The Art of Bookbinding/Chapter 17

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The Art of Bookbinding by Joseph William Zaehnsdorf
Chapter XVII.


Gilt Edges.

A gilt edge is the most elegant of all modes of ornamenting edges, and this branch of bookbinding has from time to time been so greatly extended, that at the present day there are many ways in which a book may have the edges gilt; but some methods are not pursued, either from ignorance on the binder's part, or with a view to save expense.

First we have the "plain gilt," then "gilt in the round"; then again some colour under the gold, for instance, "gilt on red," or whatever the colour may be, red being mostly used, especially for religious books. Some edges are "tooled," and some have a gilt edge with landscape or scene appropriate to the book painted on the edge, only to be seen when the book is opened. "Marbling under gilt" may also be used with good effect; but still better "marbling on gilt."

The room where gilt edge work is done should be neither dirty nor draughty, and the necessary materials are:—

1st. The Gold Cushion.—This may be purchased ready for use, or if the binder wishes to make one, it may be done by covering a piece of wood, about 12 inches by 6, with a piece of white calf, the rough side outwards, and padding it with blotting paper and cloth. The pieces underneath should be cut a little smaller than the upper one, so that it will form a bevel at the edge, but quite flat on the top. The calf to be neatly nailed all round the edge. If the pile of the leather is too rough, it can be reduced with a piece of pumice stone, by rubbing the stone on the calf with a circular motion.

2nd. Gold Knife.—This should be a long knife of thin steel, the blade about one to one and a half inch wide.

3rd. Burnishers.—These are made of agate stone, and can be purchased of any size. A flat one, and two or three round ones, will be found sufficient. They should have a very high polish.

4th. Glaire Water or Size.—The white of an egg and a tea-cup full of water are well beaten together, until the albumen is perfectly dissolved. It must then be allowed to stand for some hours to settle, after which it should be strained through a piece of linen which has been washed; old linen is therefore preferred to new.

5th. Scrapers.—Pieces of steel with the edge or burr made to turn up by rubbing the edge flat over a bodkin or other steel instrument, so that when applied to the edge a thin shaving of paper is taken off. The beauty of gilding depends greatly on proper and even scraping.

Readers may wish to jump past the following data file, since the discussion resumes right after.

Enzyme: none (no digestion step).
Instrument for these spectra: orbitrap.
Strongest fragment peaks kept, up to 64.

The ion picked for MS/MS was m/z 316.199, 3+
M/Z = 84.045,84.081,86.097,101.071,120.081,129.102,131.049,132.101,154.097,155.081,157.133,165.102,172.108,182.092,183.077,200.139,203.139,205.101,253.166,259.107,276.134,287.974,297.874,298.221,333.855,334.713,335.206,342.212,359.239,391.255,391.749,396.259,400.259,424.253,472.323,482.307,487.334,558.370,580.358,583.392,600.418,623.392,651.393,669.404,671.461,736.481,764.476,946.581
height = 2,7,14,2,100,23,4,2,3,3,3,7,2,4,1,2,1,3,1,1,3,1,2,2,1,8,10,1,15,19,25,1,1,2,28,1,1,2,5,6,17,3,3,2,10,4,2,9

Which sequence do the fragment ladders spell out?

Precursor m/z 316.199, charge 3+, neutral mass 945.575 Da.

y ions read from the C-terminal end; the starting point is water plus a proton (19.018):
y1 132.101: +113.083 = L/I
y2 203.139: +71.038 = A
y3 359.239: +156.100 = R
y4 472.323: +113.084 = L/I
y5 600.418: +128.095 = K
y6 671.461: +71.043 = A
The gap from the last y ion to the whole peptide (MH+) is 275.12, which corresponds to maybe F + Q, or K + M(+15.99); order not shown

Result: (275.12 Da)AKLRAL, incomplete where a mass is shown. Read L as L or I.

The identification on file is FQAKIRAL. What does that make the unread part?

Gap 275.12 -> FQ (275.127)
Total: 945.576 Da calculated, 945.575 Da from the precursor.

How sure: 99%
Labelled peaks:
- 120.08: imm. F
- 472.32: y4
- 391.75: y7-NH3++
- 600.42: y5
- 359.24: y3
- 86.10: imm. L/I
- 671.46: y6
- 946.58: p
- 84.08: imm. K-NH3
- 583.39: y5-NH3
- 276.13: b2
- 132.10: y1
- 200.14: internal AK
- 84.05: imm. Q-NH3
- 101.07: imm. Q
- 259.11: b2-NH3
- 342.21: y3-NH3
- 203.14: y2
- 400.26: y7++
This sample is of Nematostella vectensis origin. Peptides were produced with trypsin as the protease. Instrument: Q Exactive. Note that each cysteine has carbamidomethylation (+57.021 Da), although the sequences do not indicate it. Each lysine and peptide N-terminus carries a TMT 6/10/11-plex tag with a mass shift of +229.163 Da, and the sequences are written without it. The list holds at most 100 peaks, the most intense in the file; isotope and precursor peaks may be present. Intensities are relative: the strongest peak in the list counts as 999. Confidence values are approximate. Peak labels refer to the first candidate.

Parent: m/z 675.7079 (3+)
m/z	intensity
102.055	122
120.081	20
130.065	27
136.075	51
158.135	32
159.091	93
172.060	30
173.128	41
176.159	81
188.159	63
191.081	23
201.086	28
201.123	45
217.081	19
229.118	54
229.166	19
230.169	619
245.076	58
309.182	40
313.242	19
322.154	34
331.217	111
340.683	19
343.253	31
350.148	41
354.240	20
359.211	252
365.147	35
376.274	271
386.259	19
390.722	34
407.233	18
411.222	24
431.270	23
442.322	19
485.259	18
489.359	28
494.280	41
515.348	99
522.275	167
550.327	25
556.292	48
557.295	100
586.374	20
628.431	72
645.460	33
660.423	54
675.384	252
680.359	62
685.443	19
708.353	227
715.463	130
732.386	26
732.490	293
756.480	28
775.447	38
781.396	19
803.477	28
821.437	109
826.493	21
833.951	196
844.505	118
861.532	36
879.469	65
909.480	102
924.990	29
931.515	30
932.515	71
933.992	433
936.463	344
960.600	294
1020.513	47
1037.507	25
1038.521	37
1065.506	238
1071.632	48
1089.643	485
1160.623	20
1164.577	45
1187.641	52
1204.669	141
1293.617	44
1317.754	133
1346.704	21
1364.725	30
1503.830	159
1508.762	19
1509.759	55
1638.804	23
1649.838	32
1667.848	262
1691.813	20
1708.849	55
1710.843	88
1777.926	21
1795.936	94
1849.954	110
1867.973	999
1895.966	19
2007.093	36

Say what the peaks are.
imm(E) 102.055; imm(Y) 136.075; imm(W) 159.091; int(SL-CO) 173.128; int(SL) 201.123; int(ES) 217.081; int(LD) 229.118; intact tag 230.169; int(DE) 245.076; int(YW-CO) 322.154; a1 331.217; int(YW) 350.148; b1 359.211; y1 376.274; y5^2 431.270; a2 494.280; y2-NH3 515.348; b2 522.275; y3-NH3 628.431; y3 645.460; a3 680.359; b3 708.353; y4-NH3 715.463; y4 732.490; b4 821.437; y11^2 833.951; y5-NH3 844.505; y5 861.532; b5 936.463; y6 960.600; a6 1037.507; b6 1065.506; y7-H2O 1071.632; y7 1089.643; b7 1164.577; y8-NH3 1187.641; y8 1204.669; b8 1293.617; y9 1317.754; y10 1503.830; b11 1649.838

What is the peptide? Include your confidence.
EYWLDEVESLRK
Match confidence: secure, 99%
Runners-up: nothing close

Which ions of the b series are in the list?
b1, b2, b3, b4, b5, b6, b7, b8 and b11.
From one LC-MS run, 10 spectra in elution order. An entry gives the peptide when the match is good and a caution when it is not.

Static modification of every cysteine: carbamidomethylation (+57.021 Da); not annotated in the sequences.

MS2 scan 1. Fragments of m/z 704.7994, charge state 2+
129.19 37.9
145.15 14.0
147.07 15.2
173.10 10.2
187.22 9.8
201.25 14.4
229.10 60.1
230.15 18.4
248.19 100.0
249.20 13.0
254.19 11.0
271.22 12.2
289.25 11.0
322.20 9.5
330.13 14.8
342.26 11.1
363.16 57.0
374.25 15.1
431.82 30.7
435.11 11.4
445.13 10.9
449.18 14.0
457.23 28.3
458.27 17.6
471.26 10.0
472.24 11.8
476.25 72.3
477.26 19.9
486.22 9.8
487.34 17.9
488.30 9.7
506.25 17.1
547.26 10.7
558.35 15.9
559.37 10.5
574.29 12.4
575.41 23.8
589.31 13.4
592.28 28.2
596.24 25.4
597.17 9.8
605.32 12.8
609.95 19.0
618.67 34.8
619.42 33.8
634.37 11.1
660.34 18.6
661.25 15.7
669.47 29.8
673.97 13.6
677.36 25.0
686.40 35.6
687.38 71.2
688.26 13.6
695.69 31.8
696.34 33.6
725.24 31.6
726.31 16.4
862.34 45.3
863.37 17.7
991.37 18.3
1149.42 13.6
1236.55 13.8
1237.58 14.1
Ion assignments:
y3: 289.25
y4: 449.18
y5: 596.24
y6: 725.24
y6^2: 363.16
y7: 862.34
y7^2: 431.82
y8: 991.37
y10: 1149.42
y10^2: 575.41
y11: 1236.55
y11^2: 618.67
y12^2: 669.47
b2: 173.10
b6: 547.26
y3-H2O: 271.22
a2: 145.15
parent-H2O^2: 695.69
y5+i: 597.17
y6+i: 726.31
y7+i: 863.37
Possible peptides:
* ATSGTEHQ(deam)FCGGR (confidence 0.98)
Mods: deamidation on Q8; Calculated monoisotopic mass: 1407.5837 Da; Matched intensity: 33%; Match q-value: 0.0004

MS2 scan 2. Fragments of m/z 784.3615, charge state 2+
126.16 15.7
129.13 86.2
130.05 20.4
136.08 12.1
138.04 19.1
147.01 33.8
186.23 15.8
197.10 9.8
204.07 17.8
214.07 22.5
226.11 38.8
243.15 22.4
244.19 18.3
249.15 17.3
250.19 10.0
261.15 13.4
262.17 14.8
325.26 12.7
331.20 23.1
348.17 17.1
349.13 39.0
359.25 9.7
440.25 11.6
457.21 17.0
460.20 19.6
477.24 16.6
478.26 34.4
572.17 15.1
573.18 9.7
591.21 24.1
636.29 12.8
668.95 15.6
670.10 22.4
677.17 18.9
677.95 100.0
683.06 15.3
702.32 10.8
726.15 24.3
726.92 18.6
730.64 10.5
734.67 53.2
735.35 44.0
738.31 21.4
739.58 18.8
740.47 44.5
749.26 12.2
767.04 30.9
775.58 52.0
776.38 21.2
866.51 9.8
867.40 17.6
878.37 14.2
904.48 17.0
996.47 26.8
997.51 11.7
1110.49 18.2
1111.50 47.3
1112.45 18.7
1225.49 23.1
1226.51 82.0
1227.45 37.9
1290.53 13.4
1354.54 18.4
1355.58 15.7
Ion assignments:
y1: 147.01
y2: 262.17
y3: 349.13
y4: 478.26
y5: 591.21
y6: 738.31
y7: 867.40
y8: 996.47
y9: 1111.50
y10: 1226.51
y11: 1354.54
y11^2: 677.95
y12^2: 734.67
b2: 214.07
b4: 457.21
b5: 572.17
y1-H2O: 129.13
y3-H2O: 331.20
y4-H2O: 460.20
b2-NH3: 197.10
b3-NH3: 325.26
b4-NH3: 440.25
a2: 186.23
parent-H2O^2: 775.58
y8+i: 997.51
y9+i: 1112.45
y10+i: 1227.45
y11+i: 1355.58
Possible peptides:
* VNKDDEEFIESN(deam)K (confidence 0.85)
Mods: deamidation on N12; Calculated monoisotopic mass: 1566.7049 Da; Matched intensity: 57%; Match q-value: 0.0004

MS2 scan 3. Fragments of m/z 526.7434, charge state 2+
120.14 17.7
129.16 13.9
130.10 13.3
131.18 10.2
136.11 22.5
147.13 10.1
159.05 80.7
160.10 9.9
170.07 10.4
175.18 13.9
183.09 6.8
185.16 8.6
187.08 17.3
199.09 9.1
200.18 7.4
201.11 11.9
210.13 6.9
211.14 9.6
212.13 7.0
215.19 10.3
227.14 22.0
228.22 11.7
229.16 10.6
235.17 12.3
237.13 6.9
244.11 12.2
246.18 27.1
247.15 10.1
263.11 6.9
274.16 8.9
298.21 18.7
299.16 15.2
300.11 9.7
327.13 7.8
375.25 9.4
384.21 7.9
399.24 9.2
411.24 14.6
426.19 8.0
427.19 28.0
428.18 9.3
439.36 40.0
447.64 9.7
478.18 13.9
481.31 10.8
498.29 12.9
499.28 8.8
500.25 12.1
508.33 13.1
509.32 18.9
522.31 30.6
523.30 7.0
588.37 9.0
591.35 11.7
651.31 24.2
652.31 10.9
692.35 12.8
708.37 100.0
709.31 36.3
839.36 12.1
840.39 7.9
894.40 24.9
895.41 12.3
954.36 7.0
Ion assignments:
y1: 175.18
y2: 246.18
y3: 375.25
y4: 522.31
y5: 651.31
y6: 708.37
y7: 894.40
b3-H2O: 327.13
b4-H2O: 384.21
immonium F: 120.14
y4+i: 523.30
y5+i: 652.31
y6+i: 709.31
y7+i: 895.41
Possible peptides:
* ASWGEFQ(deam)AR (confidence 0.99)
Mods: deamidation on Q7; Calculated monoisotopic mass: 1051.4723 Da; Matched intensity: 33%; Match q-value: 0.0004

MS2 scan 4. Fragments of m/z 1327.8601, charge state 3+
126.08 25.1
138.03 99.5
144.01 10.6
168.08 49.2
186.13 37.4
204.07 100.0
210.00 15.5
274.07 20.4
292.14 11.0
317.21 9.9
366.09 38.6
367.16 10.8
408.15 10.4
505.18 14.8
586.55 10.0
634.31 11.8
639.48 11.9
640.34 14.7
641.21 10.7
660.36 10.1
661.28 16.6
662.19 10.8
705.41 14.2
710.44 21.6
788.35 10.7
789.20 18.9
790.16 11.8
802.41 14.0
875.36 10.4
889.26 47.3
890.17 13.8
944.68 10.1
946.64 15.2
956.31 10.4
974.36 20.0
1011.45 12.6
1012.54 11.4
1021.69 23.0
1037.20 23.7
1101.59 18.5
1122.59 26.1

6th. The Gold Leaf.—This is bought in books, the price according to quality; most of the cheap gold comes from Germany. I recommend the use of the best gold that can be had; it being in the end the cheapest, as cheap gold turns black by the action of the atmosphere in course of time.

The method of preparing the gold[1] is by making an alloy: gold with silver or copper. It is drawn out into a wire of about six inches in length, and by being passed again between steel rollers is made into a ribbon. This ribbon is then cut into squares and placed between vellum leaves, about four or five inches square, and beaten with a hammer somewhat like our beating hammer, until the gold has expanded to the size of the vellum. The gold is again cut up into squares of about one inch, and again interleaved; but gold-beaters' skin is now used instead of vellum; and so by continual beating and cutting up, the proper thickness is arrived at. If the gold is held up to the light, it will be found to be beaten so thin that it is nearly transparent, although when laid on any object it is of sufficient thickness to hide the surface underneath. It has been estimated that the thickness of the gold leaf is only 1/280000 of an inch.

To gild the edges, the book should be put into the press straight and on a level with the cheeks of the press between cutting boards, the boards of the book being thrown back. The press should be screwed up very tightly, and any projection of the cutting boards should be taken away with a chisel. If the paper is unsized or at all spongy, the edge should be sized and left to dry. This may be ascertained by wetting a leaf with the tongue: if spongy, the moisture will sink through as in blotting paper. The edge should be scraped quite flat and perfectly even, care being taken to scrape every part equally, or one part of the edge will be hollow or perhaps one side scraped down, and this will make one square larger than the other. When scraped quite smoothly and evenly, a mixture of black lead and thin glaire water is painted over the edge, and with a hard brush it is well brushed until dry.